Over the past few years, I have directed my research and teaching efforts in the new area called bioinformatics (a term preferred by biologists) or Computational Biology (as computer scientists usually call it). I was initially attracted to this new subject after examining the work of David Searls [Sea 92], wherein he outlined the relationship between formal languages and biology. I became fascinated by the topic of parsing DNA and amino acids sequences for the purpose of determining genes and protein shape.
Most of the work done in parsing and compiling assumes deterministic grammars; this is largely insufficient to describe biological models. Grammars proposed for determining genes and the secondary structure of proteins are highly ambiguous. In addition, one has to handle very large strings and, due to variations in the strings being analyzed, a probabilistic approach is in order.
One of my doctoral students, Olivier Baby, wrote his dissertation on non-deterministic FSGs that define all possible alternations of exons and introns [Bab 98]. This is an important problem in gene finding. It turns out that ambiguous FSGs are very useful in defining those alternations. Unfortunately, the existing work in formal languages neglects this important area. The significant work in FSGs establishes that non-deterministic FSGs — and therefore ambiguous grammars — have equivalent deterministic counterparts. In the case of ambiguous grammars, that counterpart is obtained by a transformation that annihilates all vestiges of multiple parsers.
The important consideration in this case is: given an ambiguous FSA and a string it accepts, it is always possible to generate (in linear time) a DAG whose paths represent all possible parses of that string. The main problem then becomes finding the most likely (optimal) path in the DAG. That is the essence of Hidden Markov Models (HMMs) that have been widely used in speech recognition and now in bioinformatics. It requires the use of probabilistic and dynamic programming methods.
It turns out that a similar kind of technique is useful in parsing ambiguous CFGs. For example, RNA shape can be defined by highly ambiguous probabilistic CFG grammar and the goal of parsing is the transformation of those grammars into DAGs that can later be analyzed for optimal paths using dynamic programming.
In [Coh 99c], I summarize my views about the usefulness of logic programming (LP) and constraint LP (CLP) in solving some computational biology problems. I have also started to investigate the usage of machine learning (ML), in particular the methods used in Inductive LP (ILP). What is needed is the introduction of probabilistic approaches in ML to deal adequately with the interesting problems in bioinformatics.
Presently, there are two major problems that interest me:
  • The inverse protein-folding problem: given a sequence of amino acids representing a known three-dimensional protein structure, determine sequences that are likely to have the same structure. The so-called threading approach belongs to this category of algorithms. A paper by Kleinberg [Kle 99] explores this topic from a theoretical operations research perspective.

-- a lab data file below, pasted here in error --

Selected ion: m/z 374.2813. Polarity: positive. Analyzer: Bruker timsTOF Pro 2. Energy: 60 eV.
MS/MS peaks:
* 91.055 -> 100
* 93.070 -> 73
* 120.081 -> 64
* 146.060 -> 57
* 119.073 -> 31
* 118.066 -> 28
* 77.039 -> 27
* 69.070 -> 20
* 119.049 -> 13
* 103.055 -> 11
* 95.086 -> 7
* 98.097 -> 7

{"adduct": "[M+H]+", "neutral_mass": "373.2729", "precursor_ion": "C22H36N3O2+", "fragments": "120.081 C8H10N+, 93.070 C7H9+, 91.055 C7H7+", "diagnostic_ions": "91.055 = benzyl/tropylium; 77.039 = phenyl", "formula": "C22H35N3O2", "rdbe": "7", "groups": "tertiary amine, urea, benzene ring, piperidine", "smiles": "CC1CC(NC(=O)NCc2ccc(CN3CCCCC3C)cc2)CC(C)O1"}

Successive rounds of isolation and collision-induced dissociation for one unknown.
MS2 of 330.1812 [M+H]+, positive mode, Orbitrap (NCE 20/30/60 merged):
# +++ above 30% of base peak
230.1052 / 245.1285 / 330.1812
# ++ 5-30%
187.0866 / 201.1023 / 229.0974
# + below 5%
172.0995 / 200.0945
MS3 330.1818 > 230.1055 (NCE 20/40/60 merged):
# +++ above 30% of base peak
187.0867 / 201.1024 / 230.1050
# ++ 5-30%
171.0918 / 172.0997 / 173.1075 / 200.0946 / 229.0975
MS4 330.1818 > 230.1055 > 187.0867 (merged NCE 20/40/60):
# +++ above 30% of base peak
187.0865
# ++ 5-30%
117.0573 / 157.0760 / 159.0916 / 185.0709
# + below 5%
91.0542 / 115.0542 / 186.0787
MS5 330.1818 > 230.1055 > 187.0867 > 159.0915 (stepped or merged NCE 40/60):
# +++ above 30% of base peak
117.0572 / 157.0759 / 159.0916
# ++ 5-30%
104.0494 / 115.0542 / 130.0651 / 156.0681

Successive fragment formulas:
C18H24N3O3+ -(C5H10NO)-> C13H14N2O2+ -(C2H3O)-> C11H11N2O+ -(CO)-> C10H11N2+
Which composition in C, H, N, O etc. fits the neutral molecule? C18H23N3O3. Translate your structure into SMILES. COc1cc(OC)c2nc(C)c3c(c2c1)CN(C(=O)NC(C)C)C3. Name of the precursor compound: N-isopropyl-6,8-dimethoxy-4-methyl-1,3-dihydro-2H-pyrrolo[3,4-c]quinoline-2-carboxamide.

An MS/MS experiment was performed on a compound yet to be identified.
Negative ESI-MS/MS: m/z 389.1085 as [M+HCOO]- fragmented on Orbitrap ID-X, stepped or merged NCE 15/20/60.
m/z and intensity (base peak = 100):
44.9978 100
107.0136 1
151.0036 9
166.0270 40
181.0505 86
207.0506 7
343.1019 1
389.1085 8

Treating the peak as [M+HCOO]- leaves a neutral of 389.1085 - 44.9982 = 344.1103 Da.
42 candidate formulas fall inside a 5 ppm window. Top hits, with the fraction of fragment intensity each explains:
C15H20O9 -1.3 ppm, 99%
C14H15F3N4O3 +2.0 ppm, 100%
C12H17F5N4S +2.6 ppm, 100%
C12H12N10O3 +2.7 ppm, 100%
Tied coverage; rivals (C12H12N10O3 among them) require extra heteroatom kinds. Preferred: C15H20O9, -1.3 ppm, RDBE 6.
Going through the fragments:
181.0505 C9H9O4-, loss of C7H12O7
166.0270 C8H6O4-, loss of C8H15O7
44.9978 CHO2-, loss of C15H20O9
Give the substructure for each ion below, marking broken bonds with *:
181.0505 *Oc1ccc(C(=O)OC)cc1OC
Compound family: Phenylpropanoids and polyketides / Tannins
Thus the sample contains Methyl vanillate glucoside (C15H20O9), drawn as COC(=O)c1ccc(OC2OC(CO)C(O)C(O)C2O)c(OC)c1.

• The reverse problem of cell regulation, also called modeling: given the micro-array data describing curves specifying how protein production or gene-expression varies with time, determine the regulation graph that governs cell behavior. Ideally, one would want to determine metabolic-pathways, which are essentially generalizations of the regulation graphs that take into account detailed interactions between the environment of a cell and its inner workings.
My paper [Coh 01b] explores how constraints may be used to generate regulation graphs from micro-array data.
In the spring of 2002, I was invited to co-teach a joint course in Bioinformatics offered to Brandeis and Wellesley College students. That course enabled me to establish closer ties with two biologists: Dagmar Ringe from Brandeis and Andrew Webb from Wellesley. I am a believer that work in bioinformatics depends heavily on the collaboration between researchers in both biology and in computer science. Interacting with biologists is among my highest priorities.
The 2011 paper on cell regulation [CRC 11] shows how novel concepts in discrete mathematics (e.g., eigenvalues) are useful in formulating the reverse engineering problem of inferring genetic networks from laboratory data. This work is related to that described in [Coh 01b].
As of April of 2014, the ACM Surveys paper on introducing Bioinformatics to Computer Scientists [Coh 04a] has had about 14,000 downloads from the ACM digital library.  This high rate of activity demonstrates the increasing interest computer scientists have in the interdisciplinary area of computational molecular biology. My paper on guidelines for establishing undergraduate courses in bioinformatics [Coh 03b] has also attracted curriculum developers in both biology and computer science.
It should not be surprising that concepts in computer science, such as constraints and parsing, are playing key roles in bioinformatics. My own experience is that having an interdisciplinary approach to problems considerably widens the originality and scope of the research in any field.


[Sea 92] D. Searls, The Linguistics of DNA, American Scientist, 80, 579-591, 1992.
[Kle 99] J. Kleinberg, Efficient Algorithms for Protein Sequence Design and the Analysis of Certain Evolutionary Fitness, Proceedings of the 3rd ACM RECOMB International Conference on Computational Molecular Biology, 1999.